PROMO Miscellaneous - Classified Ad Help Wanted Jobs Newpaper - iStock - zimmytws

Number of job openings hit new high in March

© iStock - zimmytws
Casey Harper | The Center Square

(The Center Square) – Job openings in the U.S. continue to rise, now nearly doubling the number of job seekers, according to newly released federal data.

The Bureau of Labor Statistics released the new data Tuesday showing 11.5 million job openings for the month of March, a new record. That figure is up from 11.3 million in February and is a roughly 36% increase from the same time last year.

Hiring slightly declined in March while Americans quit their jobs 4.5 million times that month, which could include the same person quitting multiple times.

“Job openings increased in retail trade (+155,000) and in durable goods manufacturing (+50,000),” BLS said. “Job openings decreased in transportation, warehousing, and utilities (-69,000); state and local government education (-43,000); and federal government (-20,000). Job openings increased in the South region.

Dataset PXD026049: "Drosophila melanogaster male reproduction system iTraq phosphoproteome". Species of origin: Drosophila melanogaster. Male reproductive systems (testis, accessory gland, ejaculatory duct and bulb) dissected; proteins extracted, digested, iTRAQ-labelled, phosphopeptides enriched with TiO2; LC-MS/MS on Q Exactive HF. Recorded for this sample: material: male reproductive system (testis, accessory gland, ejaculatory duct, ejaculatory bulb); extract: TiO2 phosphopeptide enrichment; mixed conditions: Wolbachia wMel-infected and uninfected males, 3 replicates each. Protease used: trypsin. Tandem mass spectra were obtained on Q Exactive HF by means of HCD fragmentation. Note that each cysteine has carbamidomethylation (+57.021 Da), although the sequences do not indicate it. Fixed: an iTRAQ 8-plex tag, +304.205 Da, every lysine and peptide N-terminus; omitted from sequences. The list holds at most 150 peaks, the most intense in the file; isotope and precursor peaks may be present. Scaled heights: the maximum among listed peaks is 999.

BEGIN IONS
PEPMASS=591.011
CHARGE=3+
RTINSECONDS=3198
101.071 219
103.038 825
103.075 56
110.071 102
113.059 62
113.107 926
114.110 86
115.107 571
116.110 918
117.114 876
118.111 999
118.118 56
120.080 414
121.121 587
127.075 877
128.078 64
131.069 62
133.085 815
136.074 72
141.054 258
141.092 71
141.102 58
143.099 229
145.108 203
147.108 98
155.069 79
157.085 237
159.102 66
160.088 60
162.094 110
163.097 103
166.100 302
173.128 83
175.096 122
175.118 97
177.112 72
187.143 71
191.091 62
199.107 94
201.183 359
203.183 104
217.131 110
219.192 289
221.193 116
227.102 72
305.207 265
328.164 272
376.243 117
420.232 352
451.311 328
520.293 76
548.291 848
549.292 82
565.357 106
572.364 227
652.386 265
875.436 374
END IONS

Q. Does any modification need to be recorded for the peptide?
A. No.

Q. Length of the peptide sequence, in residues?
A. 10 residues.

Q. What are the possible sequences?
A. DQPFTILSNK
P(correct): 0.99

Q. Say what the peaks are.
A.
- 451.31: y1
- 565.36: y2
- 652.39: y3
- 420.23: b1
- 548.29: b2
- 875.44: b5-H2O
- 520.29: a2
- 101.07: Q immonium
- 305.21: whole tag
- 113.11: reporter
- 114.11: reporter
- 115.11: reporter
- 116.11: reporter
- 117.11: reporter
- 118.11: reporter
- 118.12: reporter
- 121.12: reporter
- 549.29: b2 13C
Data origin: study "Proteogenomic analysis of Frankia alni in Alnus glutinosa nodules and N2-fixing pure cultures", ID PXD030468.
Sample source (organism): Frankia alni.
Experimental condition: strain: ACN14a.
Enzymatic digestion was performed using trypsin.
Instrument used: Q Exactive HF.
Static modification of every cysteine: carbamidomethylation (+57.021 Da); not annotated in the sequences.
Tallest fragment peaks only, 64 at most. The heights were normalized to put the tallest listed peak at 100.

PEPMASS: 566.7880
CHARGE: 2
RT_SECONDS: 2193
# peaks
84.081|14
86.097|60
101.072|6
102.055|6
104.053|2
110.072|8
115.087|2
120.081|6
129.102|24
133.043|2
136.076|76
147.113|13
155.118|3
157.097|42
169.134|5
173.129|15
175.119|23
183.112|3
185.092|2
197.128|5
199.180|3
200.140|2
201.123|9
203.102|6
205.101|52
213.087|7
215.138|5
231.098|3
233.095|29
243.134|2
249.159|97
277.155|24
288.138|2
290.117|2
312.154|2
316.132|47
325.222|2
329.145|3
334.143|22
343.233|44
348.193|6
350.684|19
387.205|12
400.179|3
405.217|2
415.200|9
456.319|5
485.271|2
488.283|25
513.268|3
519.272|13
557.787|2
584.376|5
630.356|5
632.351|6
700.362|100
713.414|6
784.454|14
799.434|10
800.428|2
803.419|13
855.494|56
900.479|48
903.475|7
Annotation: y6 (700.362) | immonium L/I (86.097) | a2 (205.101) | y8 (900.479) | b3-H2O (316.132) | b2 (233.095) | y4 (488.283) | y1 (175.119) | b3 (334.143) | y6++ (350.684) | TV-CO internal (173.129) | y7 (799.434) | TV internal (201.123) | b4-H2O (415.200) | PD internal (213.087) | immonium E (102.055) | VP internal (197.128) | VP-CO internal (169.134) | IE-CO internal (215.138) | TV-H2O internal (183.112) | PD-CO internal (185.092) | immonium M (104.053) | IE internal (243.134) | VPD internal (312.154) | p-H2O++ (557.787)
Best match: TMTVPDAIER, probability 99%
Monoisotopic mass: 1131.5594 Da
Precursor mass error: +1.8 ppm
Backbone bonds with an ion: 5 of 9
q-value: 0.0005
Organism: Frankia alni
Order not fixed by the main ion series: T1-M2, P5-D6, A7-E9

“Quits increased in professional and business services (+88,000) and construction (+69,000),” BLS added.

Small businesses saw some relief in March.

“In March, the job openings rate increased in establishments with 50 to 249 employees and establishments with 250 to 999 employees,” BLS said. “The job openings rate decreased in establishments with 10 to 49 employees.”

The data is the latest troubling economic indicator alongside the highest inflation in four decades as a thirdof small businesses consider shutting their doors.

Republicans laid the blame for the labor market issues at President Joe Biden’s feet. Biden has touted the economic gains since the economic plunge during the COVID-19 shutdowns. Critics, though, say those gains have not been strong or fast enough and point to soaring inflation and the job market.

Critics also blasted Biden’s recently stated plans to consider partially canceling student loan debt amid economic difficulties.

“Job openings hit a record 11.549 million last month,” said U.S. Rep. Lance Gooden, R-Texas. “Why should we cancel student loans when millions of paychecks are waiting?”